MOSCOW. (Yury Zaitsev for RIA Novosti) - Russia's 2006-2015 federal space program includes more than 20 projects devoted to fundamental scientific research.
Nevertheless, it has not yet orbited any specialized scientific payloads except for Resurs-DK1, an earth-observation satellite launched this year to perform high-resolution remote observations of the Earth.
Its launch was postponed many times. Developed in 1996, it does not fully live up to present-day requirements or compare with existing foreign craft, according to independent experts. Nevertheless it can be considered an achievement of Russian aerospace because post-Soviet Russia has not yet launched distant probing satellites. While Monitor-E, a smaller Earth-watching spacecraft with poorer resolution, was put into orbit a year before Resurs, it is still not performing regular observations.
The design of Resurs-DK1 left a lot of leeway for additional payload, extra space and more power. This paved the way for installing "piggyback" scientific equipment, the Pamela and Arina instruments. The full name of the first device is the RIM-PAMELA, which stands for Russian-Italian Mission-Payload for Antimatter Matter Exploration and Light-Nuclei Astrophysics. It is a joint Italian-Russian project involving Sweden, the United States and Germany, and it is the first program ever to investigate dark matter (or hidden mass) and dark energy - space vacuum energy directed against gravity and driving the present expansion of the Universe - from outer space.
The aim of the Arina experiment is to perfect techniques for quickly predicting earthquakes from space. This method registers energetic particles in near-Earth space, which appear several hours before a tremor and can be thought of as its short-lived precursors.
After three months of testing, Pamela and Arina have started carrying out regular measurements. Both devices are functioning normally and are expected to stay aloft for not less than three years - long enough to carry out their mission.
Unfortunately, the Russian segment of the International Space Station is still not involved in scientific research - with the exception of medical and biological experiments - because the required equipment is still on the ground. According to State Duma Deputy Vitaly Sevastyanov, a pilot and cosmonaut, Russian members of the ISS crew conduct research "on a shoe-string budget."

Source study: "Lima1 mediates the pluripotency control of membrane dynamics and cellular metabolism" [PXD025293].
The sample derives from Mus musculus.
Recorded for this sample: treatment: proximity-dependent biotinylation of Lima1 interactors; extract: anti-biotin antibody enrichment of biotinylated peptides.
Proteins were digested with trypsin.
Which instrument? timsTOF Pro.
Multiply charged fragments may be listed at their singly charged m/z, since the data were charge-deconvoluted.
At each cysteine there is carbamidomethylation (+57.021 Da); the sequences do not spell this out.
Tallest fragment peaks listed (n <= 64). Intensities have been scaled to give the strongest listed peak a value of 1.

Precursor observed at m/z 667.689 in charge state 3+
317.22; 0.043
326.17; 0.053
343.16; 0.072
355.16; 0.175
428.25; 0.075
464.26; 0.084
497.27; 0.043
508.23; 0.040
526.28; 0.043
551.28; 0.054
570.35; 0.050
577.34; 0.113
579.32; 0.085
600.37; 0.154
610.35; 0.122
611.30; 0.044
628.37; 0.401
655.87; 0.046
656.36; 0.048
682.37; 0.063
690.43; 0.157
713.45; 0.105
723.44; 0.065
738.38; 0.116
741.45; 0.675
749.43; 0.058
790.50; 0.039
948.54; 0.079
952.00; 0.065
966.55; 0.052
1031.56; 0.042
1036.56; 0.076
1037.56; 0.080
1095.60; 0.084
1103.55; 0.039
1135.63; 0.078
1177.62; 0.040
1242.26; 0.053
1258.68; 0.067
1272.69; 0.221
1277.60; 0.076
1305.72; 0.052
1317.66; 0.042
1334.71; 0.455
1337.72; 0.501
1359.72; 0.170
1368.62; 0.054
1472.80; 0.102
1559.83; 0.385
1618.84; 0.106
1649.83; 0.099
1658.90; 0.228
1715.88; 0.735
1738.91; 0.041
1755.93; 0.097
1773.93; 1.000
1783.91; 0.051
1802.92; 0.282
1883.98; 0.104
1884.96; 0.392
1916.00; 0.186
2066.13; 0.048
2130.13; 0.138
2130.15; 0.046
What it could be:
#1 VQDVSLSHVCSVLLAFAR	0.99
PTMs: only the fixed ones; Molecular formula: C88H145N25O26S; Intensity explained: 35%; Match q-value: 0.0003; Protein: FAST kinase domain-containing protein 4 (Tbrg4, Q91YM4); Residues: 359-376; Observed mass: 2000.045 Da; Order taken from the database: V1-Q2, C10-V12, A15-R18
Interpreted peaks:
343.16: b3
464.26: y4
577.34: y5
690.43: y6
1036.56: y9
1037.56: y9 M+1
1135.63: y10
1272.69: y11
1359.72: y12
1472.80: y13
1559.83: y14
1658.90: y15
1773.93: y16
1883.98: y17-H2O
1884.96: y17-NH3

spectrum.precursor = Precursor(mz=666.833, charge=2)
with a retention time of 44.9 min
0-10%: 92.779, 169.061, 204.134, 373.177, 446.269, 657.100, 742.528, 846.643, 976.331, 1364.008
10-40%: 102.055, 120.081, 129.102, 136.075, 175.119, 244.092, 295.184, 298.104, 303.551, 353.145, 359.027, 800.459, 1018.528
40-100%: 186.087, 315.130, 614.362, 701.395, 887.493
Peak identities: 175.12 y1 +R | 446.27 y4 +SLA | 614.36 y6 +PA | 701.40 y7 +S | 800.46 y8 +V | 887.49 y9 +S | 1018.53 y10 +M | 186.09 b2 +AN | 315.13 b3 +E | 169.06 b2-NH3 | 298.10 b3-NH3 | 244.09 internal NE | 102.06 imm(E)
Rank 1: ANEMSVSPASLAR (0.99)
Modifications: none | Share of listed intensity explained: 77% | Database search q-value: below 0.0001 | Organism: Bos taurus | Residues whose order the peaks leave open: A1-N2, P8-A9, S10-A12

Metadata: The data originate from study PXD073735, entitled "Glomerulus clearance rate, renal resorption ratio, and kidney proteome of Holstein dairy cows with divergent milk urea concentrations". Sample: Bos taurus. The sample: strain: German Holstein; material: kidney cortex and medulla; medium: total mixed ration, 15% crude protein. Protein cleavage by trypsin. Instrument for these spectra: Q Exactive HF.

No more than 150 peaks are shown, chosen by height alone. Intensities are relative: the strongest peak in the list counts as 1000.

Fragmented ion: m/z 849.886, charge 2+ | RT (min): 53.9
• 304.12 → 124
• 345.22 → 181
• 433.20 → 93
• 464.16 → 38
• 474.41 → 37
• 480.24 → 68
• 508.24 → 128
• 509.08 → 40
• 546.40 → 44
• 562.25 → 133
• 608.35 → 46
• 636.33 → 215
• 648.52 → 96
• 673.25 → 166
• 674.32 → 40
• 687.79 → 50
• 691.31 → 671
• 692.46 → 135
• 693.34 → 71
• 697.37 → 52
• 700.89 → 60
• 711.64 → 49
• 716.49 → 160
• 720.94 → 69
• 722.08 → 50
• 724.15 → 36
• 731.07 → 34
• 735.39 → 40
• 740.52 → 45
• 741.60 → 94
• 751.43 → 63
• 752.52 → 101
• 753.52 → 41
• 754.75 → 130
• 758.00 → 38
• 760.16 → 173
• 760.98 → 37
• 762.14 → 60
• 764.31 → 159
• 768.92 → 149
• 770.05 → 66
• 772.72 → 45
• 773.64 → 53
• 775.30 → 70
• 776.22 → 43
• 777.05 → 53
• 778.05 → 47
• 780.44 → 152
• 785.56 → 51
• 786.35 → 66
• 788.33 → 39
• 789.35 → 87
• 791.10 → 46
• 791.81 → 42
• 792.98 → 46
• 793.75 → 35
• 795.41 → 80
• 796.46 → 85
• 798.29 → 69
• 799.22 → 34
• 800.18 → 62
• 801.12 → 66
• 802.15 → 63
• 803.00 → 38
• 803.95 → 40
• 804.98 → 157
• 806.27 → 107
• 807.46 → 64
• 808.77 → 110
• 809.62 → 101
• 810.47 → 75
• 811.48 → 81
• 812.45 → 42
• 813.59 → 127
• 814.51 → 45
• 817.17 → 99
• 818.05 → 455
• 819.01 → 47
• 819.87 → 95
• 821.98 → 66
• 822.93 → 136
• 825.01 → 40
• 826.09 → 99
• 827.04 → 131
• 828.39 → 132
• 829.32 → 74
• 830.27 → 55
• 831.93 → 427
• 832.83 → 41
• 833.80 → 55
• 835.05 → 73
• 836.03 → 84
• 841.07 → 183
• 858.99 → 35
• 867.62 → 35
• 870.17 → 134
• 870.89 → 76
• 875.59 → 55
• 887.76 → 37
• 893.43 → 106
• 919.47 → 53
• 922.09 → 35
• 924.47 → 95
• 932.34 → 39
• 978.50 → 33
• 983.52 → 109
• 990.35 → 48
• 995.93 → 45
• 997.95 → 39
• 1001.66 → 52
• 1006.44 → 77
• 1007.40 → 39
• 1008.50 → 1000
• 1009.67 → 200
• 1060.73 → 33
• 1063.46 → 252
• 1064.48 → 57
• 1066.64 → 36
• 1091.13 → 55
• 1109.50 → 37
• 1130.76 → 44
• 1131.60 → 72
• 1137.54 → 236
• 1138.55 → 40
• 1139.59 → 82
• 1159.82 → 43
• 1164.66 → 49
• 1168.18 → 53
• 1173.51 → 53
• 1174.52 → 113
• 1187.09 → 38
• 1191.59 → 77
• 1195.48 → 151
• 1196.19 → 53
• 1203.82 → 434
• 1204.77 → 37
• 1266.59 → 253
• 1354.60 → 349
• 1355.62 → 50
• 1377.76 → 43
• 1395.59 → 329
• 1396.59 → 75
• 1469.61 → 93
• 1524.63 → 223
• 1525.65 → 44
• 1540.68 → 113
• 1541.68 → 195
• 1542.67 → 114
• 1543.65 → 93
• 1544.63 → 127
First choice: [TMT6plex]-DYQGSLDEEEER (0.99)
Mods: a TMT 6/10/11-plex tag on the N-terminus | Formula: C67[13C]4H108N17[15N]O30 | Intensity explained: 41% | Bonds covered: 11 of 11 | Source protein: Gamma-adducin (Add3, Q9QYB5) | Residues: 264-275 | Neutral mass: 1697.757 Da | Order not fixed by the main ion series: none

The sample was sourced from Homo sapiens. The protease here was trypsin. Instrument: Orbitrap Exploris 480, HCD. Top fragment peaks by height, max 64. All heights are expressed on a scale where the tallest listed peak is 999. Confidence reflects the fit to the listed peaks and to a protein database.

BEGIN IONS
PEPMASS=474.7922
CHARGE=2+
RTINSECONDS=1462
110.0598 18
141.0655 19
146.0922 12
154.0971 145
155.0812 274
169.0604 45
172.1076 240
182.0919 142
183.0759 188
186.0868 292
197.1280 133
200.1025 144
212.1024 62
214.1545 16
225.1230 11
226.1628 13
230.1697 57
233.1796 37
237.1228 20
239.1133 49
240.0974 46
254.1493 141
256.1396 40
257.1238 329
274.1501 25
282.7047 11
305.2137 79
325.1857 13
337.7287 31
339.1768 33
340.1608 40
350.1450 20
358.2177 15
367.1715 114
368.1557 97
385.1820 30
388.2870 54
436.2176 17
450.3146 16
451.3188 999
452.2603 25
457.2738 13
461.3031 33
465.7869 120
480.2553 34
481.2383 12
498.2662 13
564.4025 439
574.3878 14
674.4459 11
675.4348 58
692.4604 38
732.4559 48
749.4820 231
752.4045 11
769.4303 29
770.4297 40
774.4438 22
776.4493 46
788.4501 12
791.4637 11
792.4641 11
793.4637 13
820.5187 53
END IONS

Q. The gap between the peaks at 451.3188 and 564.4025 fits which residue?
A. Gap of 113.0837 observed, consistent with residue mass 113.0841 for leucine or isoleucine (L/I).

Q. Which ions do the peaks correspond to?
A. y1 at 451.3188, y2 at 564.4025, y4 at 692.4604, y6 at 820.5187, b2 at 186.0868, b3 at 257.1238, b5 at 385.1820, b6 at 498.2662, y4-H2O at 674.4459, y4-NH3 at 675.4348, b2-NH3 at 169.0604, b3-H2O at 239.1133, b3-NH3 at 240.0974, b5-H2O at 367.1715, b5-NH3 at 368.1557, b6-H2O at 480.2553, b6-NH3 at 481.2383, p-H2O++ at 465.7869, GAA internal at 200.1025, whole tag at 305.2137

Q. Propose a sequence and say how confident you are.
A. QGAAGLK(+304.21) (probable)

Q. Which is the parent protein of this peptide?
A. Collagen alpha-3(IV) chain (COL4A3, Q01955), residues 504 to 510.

Russian scientists, therefore, are eagerly looking forward to the launch next year of Coronas-Photon, the first full-blown scientific spacecraft to arrive in many years. The satellite is designed to explore energy accumulation and transformation in the Sun; mechanisms whereby energetic particles accelerate, disseminate and interact with each other; and the relationship between solar activity and physical and chemical processes in the Earth's upper atmosphere. Scientists hope the mission will shed light on what is causing global warming - solar activity or human interference.
Coronas-Photon is part of the KORONAS program (Comprehensive Orbital Near-Earth Observations of Solar Activity), which has already implemented the Coronas-I and Coronas-F projects. The launch of the new satellite will pick up where they left off. Coronas-Photon is also part of the International Living With a Star (ILWS) program. Like the two previous craft, Coronas-Photon will be placed in a circular orbit 550 kilometers high with an inclination of 82.5 degrees.
The scientific payload of the new craft differs from that of its forerunners. According to Yury Kotov, director of the Astrophysics Institute at the Moscow Engineering and Physics Institute and the research supervisor of the project, the main distinction is that it is more concerned with high-energy physics studies. Its instruments contain improved X-ray optics. The new devices are also better at identifying real processes, a great help in filtering out background events. Investigations, furthermore, allow for active and passive stabilization of instrument parameters: experience has shown that in scientific equipment that has spent several years in space, parameter-drifting increases twofold compared with rated values. Lastly, ten times more scientific information will be sent back to Earth by a new radio downlink.
The final tests are now being performed on the scientific payload and the craft itself, which includes Indian and Ukrainian instruments. The satellite's platform, which is being assembled simultaneously, is based on the Meteor-3 spacecraft.
Initially, the Coronas-Photon project was to have been built around the Ukrainian unified AUOS-SM platform, developed by the Yuzhnoye Design Bureau in Dnepropetrovsk. But the Ukrainian side could not or would not undertake a joint project, with each partner financing its own part of the job. Besides, most of the computer chips and standard systems used in the Ukrainian platform were outdated. The decision was therefore made to use a Russian platform, which, moreover, was new and had been tried out in space. As a result, Ukraine only ended up contributing one instrument, financed by its National Space Agency.
Yury Zaitsev is an analyst at the Russian Academy of Sciences' Space Research Institute.
The opinions expressed in this article are those of the author and may not necessarily represent those of RIA Novosti.